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Indy Environment: January opening announced for Southern Nevada’s Ice Age Fossils State Park

The site of a massive paleontological dig in the 1960s, the park is opening nearly 70 years after the state acquired the land.
Amy Alonzo
Amy Alonzo

Good morning, and welcome to the Indy Environment newsletter. I'm Amy Alonzo, the environment reporter for The Indy.

In 2017, then Gov. Brian Sandoval designated two new Nevada state parks — Ice Age Fossil and Walker River State Recreation Area. I had the opportunity to attend the 2018 opening of the recreation area while covering rural Nevada for the Mason Valley News, so it’s a treat to cover the upcoming opening of Ice Age Fossils State Park as well. 

Backing up to a high school, residential development and a shooting range, Nevada’s newest state park is a bit of a surprise, housing fossils dating to the Ice Age, as well as some man-made historic sites. 

Both parks are worthy venues for anyone looking to explore more of Nevada’s history and excellent recreational opportunities. Read on for a Q&A with Ice Age Fossils’ superintendent.

Speaking of Nevada state parks … Administrator Bob Mergell told The Indy the new visitor center at Valley of Fire State Park is slated to open in June 2025. The visitor center is being constructed at a new location in the park, one of the state’s most popular attractions.

“It’s a tight timeline, but so far, we’ve hit all of our benchmarks on the project, so I have my fingers crossed,” he said.

I’d also like to take a moment this week to recognize environmental reporter and special projects editor Daniel Rothberg, who left The Indy last week after six years. 

Longtime Indy readers know Daniel for his excellent, in-depth environmental coverage, especially pertaining to water in the West, and as the founder of this newsletter. I know him as a thoughtful reporter, someone who wasn’t afraid to challenge an editor or honestly critique one of my stories.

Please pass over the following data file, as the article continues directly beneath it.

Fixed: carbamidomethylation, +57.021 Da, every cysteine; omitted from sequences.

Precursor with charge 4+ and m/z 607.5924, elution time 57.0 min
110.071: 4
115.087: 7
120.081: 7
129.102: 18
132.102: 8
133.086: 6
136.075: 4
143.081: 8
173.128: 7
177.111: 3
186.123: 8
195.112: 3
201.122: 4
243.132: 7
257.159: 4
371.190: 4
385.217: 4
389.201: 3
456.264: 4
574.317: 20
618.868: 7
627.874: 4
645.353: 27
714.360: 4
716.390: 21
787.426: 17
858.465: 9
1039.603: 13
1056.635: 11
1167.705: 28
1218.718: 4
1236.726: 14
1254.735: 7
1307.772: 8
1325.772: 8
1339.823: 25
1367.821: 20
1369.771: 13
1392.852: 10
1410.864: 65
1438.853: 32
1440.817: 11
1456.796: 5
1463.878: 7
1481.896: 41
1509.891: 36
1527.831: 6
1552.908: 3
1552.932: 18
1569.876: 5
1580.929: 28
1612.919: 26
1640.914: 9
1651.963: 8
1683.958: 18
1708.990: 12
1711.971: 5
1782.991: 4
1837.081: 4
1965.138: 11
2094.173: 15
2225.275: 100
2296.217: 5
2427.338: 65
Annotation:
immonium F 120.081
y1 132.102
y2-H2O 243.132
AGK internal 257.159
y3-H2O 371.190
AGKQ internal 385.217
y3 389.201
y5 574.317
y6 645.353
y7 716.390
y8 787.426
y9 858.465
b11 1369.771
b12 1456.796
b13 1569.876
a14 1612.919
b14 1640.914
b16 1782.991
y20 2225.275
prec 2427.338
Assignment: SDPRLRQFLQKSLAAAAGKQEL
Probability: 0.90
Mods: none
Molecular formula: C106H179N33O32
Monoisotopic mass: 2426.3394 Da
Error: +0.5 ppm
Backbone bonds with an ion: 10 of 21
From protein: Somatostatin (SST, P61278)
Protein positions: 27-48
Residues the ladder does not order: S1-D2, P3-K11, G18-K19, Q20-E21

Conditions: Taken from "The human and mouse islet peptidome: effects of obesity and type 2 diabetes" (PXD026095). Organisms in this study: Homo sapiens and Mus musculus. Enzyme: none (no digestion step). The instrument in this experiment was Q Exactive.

Daniel will continue to freelance for us, but his presence in our newsroom will be missed. 

To get this newsletter in your inbox, subscribe here.

Ice Age Fossils State Park Supervisor Garrett Fehner looks at a fossil along the Big Dig Trail on Wednesday, Dec. 6, 2023. (Amy Alonzo/The Nevada Independent)

It’s hard to keep up with Ice Age Fossils State Park Supervisor Garrett Fehner as he bustles from the park office to the maintenance yard to a new trailhead.

He moves at a rapid clip, with the air of someone running up against a tight deadline.

That’s because he is.

After several delays, the park finally has an official opening date — Jan. 20.

Ice Age Fossils State Park’s 315 acres were designated a state park in 2017 by former Gov. Brian Sandoval as part of his “Explore Your Nevada” initiative. Walker River State Recreation Area in Lyon and Mineral counties was designated at the same time.

In April, Nevada State Parks announced Ice Age Fossils would open this fall. That date was pushed back as a delay in materials prevented workers from finishing shade structures and a large picnic area.

With the materials delivered, workers are hustling to open the park to the public next month.

Unlike Walker River State Recreation Area, which combined the former Pitchfork, Rafter 7 and Flying M ranches along the East Fork of the Walker River and had some buildings already in place, Ice Age Fossil State Park had no infrastructure in place or ways to let people explore the park while simultaneously protecting sensitive resources such as fossils and historic excavation sites. 

Thousands of Pleistocene (Ice Age) fossils are found within the park and adjacent Tule Springs Fossil Beds National Monument, which borders the state park on three sides. Fossils include those from Columbian mammoths, giant ground sloths, camels and large cats that roamed the area from 100,000 to 12,500 years ago.

The first fossils were found in the area in 1903, when a member of the U.S. Geological Survey reported finding teeth and bones around the upper Las Vegas Wash. Exploratory interest in the area peaked in 1962-63, when scientists dug massive trenches to learn whether humans and animals coexisted at the site. Known as the Big Dig, the trenches are one of the focal points of the new state park.

Now, a visitor center offers a space to talk with a ranger, watch a 10-minute film about the area’s history and admire the Monumental Mammoth, a life-size sculpture inspired by the area’s former residents that debuted in 2019 at the Burning Man festival. Future plans for the park include a paleontology lab and fossil repository.